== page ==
Just two years after its founding, Birmingham, Jefferson County, was beset by a deadly cholera epidemic during the summer months of 1873 that killed 128 people. The disease spread rapidly throughout the city after it entered the water supply. As the death toll rose, people fearing for their lives flooded out of the city; many chose not to return.
Cholera, an intestinal infection caused by the bacterium Vibrio cholerae, is passed by contaminated food and water and causes severe diarrhea and dehydration. Birmingham was founded near profitable natural resources and not in the vicinity of a major water supply, a factor which greatly assisted the spread of the disease. The city's residents had only one sanitary source of water in 1873, a creek's reservoir located nearly two miles outside of the city. In contrast, ground wells were the city's other option, but were located in the city's lowest elevations and filled with groundwater that ran down from higher elevations, making them far less sanitary.
The first reported case of cholera in Birmingham dates to June 12, 1873. The individual considered to be the first to carrier of the disease, known to history only as Mr. Y., had recently moved to Birmingham from Huntsville. Mr. Y. was in Birmingham six weeks before falling ill with cholera, displaying symptoms three days after his bed and bed accessories arrived from Huntsville, which was suffering through its own epidemic at that time. Thus, the disease is believed to have arrived in Birmingham by way of Mr. Y.'s belongings. Mr. Y. died shortly after he began suffering from the vomiting and diarrhea associated with cholera. Local physician Mortimer H. Jordan suspected cholera, but his records indicate that the doctors who treated Mr. Y. did not identify the disease as the cause of death. Thus, doctors did not demand the proper disposal of Mr. Y.'s bodily fluids or bedding. Typically, bodies, body fluids, and other items contacted by cholera victims were disinfected with carbolic acid and buried, and bedding and clothing would have been burned. On June 17, two sisters came down with the disease and died shortly after falling ill. As with Mr. Y., no one properly disposed of the sisters' body fluids.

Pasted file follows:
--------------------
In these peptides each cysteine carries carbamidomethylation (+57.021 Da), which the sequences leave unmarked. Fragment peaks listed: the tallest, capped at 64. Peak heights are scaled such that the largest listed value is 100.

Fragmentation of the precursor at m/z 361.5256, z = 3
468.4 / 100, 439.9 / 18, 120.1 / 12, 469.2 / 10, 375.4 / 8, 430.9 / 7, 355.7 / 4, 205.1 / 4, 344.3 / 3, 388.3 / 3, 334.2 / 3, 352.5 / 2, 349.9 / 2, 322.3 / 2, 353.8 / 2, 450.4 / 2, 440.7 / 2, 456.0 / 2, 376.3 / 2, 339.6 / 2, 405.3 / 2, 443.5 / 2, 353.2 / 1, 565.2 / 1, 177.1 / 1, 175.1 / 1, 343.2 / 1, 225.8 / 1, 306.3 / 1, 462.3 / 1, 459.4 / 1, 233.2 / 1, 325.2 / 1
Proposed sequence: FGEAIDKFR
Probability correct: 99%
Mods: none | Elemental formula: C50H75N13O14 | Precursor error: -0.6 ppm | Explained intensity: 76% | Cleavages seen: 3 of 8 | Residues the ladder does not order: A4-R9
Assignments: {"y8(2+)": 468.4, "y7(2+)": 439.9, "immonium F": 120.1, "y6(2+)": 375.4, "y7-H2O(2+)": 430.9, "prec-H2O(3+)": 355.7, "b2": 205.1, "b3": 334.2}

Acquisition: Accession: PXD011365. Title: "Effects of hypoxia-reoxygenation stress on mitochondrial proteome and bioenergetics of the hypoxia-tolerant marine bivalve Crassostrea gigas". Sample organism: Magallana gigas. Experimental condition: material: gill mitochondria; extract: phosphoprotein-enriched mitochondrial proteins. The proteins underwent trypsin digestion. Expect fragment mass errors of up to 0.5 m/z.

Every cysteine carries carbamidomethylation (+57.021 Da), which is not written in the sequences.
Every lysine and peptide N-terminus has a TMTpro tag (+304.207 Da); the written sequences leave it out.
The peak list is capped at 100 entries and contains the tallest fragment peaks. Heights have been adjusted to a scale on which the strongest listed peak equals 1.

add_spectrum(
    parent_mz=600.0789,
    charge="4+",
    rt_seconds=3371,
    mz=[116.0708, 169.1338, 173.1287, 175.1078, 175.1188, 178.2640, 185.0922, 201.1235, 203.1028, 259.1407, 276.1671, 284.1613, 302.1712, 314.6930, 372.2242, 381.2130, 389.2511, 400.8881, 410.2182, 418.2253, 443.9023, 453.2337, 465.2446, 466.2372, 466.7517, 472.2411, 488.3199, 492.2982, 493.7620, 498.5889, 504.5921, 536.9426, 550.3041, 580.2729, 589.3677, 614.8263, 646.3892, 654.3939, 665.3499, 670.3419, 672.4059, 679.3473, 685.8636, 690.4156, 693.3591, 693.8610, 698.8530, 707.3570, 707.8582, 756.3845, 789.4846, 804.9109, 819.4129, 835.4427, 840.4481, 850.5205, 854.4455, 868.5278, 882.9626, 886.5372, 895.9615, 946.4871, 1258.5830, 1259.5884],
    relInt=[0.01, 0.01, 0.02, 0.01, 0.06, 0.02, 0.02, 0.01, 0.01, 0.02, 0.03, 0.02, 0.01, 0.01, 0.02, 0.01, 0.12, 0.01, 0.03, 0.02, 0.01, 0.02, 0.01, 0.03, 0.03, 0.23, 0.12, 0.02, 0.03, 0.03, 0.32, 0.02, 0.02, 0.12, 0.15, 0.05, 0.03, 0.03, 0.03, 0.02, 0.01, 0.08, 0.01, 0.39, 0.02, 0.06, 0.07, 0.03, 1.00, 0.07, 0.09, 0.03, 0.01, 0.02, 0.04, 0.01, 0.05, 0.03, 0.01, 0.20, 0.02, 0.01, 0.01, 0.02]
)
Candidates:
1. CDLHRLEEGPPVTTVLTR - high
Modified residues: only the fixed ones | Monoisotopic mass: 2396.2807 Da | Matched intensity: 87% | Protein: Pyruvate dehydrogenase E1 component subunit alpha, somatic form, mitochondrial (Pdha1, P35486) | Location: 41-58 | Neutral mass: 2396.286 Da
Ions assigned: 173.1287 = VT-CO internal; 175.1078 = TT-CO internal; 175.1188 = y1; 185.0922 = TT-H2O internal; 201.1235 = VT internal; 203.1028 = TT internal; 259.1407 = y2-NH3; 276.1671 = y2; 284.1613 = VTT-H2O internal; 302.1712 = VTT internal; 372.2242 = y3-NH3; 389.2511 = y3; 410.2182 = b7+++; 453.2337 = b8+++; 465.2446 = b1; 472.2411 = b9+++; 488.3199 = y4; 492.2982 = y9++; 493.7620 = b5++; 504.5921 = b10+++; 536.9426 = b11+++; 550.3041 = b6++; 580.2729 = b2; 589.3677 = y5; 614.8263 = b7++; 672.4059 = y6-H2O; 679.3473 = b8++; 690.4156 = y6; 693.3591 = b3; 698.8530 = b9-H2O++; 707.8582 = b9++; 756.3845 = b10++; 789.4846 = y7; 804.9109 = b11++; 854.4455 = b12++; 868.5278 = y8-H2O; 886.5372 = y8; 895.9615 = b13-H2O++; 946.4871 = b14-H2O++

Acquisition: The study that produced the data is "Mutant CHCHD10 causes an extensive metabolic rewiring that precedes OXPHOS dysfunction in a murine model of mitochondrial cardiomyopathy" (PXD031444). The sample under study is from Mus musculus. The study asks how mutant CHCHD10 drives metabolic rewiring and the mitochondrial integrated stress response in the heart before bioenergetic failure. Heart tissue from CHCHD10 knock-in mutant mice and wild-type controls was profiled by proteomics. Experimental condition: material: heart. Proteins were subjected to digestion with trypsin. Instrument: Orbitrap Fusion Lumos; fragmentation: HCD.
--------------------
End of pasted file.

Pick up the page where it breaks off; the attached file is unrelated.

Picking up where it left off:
The impoverished, primarily African American neighborhood known as the "Baconsides" faced the greatest hardship during the first days of the epidemic. The sisters who contracted cholera after the death of Mr. Y. lived on the hill just above the Baconsides, and it is believed that their improperly managed body fluids contaminated the water supply in the community. Cholera was rampant in the neighborhood during the final days of June. After roughly 10 days of widespread deaths there, the disease migrated into the general population.
None of the doctors in the Birmingham area had any direct experience with cholera, and they worked under several false assumptions. At the time, they thought that the disease plaguing the city was airborne in nature. Therefore, pots of tar were burned on street corners in the belief that the smoke would disinfect the air. On July 1, however, doctors acknowledged that the deaths were the result of cholera, which was known to be transmitted by water. After that, community leaders took steps to rid the city of the disease, including cleaning streets, draining and disinfecting city cesspools, and disinfecting and burying cholera-infected body parts and fluids.
Many of the city's doctors, including James B. Luckie and Jordan, remained in the city, as did a number of individuals who stayed and bravely attempted to aid the ill. These community-minded residents included local madame Louise Wooster and city alderman Francis P. O'Brien, who became so sick a casket was ordered and his obituary printed in a local paper, but he survived. Such acts of selflessness, however, were overshadowed by a mass exodus of people who feared for their lives. Whereas approximately 4,000 people had settled in the city by June of 1873, only half that number remained by the end of the summer.
The local economy was devastated by the loss of population and an accompanying sharp decline in property values. Further,
a national economic depression arrived on the heels of the cholera epidemic, significantly adding to the city's problems.
One positive development arose out of the epidemic, however. City leaders, faced with the inadequacy of water services, improved
sanitary systems and increased the capacity of the recently established Birmingham Water Works, and Birmingham eventually
Baggett, James L., ed. A Woman of the Town: Louise Wooster, Birmingham's Magdalen. Birmingham: Birmingham Public Library Press, 2005.
Bennett, James R. Historic Birmingham & Jefferson County. San Antonio, Texas: Historical Publishing Network, 2008.
Caldwell, H. M. History of the Elyton Land Company and Birmingham, Alabama. 1892. Reprint, Birmingham: Southern University Press, 1972.
Rosenberg, Charles. The Cholera Years. Chicago: University of Chicago Press, 1962.
Cholera Epidemic of 1873 in the United States. The Introduction of Epidemic Cholera Through the Agency of the Mercantile Marine: Suggestions of Measures of Prevention. Washington: Government Printing Office, 1875.
Published June 16, 2010
Last updated March 14, 2013